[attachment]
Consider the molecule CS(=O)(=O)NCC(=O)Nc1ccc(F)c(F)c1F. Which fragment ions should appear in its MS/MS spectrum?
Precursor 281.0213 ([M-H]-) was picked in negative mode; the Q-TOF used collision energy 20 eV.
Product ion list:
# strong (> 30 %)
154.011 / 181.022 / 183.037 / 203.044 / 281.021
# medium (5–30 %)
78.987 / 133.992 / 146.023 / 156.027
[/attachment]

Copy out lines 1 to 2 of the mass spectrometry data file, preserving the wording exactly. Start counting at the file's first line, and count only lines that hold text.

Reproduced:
Consider the molecule CS(=O)(=O)NCC(=O)Nc1ccc(F)c(F)c1F. Which fragment ions should appear in its MS/MS spectrum?
Precursor 281.0213 ([M-H]-) was picked in negative mode; the Q-TOF used collision energy 20 eV.